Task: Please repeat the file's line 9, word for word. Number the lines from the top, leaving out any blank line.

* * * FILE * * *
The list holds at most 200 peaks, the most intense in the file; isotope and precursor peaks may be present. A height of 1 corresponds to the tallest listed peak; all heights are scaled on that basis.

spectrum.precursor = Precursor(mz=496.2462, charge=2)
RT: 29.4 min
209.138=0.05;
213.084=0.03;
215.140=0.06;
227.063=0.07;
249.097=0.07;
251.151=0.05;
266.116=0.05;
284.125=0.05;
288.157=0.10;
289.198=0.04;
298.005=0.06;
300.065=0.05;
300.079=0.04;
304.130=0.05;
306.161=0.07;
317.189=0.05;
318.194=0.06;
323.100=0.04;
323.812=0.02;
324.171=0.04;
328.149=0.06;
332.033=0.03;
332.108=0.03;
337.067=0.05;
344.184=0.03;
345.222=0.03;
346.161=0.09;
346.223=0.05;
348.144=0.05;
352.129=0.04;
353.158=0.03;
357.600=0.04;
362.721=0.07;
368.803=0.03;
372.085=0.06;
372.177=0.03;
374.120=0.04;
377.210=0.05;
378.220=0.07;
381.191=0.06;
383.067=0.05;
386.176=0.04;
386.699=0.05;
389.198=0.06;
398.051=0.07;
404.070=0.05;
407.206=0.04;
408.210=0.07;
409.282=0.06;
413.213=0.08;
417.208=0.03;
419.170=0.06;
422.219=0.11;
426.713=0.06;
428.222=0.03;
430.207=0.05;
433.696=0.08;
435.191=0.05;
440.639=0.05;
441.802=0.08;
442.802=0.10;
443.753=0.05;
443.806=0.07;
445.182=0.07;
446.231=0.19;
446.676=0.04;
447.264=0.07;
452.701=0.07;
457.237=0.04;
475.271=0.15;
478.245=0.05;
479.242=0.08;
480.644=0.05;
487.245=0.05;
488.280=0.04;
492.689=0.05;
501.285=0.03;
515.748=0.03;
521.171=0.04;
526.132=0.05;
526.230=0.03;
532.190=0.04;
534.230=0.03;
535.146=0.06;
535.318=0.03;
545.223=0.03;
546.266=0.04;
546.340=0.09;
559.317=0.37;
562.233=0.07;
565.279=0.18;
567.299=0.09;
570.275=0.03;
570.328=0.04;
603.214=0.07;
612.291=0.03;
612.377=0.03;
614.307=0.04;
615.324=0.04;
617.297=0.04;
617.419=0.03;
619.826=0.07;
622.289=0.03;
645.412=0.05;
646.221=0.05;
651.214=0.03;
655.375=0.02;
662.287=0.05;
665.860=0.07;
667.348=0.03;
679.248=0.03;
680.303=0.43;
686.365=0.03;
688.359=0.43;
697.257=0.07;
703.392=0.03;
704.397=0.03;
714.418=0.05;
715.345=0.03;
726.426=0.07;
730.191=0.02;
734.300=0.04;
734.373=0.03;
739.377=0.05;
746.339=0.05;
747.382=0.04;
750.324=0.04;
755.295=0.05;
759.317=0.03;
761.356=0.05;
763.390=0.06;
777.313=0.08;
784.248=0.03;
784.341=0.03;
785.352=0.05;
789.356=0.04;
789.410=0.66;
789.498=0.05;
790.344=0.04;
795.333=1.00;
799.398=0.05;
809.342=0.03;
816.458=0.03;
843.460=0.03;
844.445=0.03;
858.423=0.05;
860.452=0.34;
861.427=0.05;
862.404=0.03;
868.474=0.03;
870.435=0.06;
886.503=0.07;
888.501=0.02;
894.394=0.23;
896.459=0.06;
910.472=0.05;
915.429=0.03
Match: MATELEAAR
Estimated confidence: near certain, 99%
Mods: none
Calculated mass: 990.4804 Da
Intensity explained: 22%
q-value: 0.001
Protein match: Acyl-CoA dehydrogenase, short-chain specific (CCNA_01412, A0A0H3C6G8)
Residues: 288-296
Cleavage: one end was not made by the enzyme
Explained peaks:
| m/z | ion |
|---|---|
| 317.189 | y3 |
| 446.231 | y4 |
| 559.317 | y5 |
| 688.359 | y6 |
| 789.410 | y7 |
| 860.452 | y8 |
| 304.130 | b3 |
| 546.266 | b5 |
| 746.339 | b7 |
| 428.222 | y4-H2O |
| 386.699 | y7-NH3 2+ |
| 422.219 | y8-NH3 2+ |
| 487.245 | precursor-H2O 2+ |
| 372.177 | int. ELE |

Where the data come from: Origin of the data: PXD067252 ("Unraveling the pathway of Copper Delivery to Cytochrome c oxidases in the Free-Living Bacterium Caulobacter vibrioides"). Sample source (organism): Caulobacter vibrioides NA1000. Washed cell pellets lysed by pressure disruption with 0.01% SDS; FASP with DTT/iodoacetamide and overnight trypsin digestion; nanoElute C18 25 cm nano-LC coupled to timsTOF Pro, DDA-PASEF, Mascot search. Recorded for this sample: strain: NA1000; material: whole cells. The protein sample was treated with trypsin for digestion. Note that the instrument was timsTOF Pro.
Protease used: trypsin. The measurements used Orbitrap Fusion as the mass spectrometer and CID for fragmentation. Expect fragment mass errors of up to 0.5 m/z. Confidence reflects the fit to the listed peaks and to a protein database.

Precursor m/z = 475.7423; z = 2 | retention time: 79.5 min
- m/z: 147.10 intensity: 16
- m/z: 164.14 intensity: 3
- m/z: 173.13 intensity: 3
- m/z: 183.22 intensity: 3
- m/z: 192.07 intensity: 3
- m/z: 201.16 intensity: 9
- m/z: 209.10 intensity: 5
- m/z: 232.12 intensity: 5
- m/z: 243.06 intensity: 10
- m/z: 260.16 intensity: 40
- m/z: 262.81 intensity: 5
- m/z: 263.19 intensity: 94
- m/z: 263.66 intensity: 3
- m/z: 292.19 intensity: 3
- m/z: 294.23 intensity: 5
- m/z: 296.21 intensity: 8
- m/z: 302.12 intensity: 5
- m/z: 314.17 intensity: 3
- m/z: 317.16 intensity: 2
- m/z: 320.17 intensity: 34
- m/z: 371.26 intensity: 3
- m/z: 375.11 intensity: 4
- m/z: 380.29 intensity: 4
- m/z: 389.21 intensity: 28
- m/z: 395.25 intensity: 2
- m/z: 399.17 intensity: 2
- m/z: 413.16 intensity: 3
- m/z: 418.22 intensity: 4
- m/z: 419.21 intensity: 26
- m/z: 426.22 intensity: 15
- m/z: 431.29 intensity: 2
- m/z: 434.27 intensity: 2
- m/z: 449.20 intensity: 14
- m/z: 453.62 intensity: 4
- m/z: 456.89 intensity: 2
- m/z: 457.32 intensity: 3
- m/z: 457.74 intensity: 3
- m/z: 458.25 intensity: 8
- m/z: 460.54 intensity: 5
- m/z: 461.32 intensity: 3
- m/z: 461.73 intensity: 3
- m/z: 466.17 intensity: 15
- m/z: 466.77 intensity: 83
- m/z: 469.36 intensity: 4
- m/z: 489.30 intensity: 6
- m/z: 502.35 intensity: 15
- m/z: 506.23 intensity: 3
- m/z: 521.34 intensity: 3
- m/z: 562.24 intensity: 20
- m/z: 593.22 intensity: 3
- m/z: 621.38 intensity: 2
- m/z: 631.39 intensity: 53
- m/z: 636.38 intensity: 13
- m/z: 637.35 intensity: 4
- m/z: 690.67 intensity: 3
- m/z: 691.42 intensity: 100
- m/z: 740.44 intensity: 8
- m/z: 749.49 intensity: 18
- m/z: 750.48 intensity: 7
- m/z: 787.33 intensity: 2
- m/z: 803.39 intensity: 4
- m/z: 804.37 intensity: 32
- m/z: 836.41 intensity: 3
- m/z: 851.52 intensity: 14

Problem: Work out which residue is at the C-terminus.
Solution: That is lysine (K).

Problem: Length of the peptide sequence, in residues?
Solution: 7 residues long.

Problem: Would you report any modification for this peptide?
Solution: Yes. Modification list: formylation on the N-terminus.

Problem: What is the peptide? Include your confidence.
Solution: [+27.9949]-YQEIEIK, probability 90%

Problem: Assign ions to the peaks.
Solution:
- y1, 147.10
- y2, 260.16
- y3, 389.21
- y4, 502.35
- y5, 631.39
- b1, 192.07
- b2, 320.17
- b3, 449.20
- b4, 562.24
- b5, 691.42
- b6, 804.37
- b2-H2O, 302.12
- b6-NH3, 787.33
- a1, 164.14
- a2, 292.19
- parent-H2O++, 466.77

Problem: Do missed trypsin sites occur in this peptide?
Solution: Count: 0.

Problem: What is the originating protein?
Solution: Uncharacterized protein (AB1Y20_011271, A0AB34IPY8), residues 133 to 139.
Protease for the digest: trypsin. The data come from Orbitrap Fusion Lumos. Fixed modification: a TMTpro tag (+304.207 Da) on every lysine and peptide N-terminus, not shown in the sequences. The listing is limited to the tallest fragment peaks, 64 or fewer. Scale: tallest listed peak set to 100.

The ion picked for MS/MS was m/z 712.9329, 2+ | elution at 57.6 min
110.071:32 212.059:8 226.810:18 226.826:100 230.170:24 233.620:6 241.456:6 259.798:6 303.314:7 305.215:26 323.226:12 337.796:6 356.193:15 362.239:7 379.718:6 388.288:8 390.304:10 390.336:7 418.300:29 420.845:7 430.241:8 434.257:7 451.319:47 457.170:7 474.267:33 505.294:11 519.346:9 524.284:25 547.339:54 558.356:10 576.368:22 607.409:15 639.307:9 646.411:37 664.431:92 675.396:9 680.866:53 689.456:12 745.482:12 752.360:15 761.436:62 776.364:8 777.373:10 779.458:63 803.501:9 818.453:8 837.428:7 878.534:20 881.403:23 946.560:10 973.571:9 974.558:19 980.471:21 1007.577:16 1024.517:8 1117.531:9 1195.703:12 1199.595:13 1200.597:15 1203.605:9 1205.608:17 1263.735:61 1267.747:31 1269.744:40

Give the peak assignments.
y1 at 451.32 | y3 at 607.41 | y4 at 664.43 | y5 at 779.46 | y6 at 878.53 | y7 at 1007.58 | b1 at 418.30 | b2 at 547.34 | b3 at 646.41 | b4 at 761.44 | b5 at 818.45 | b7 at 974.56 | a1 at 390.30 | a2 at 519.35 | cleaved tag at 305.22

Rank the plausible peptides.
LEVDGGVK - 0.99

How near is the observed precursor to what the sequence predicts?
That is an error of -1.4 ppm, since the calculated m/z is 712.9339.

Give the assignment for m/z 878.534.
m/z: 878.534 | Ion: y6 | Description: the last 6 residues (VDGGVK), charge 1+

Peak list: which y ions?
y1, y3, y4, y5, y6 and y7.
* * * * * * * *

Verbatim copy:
251.151=0.05;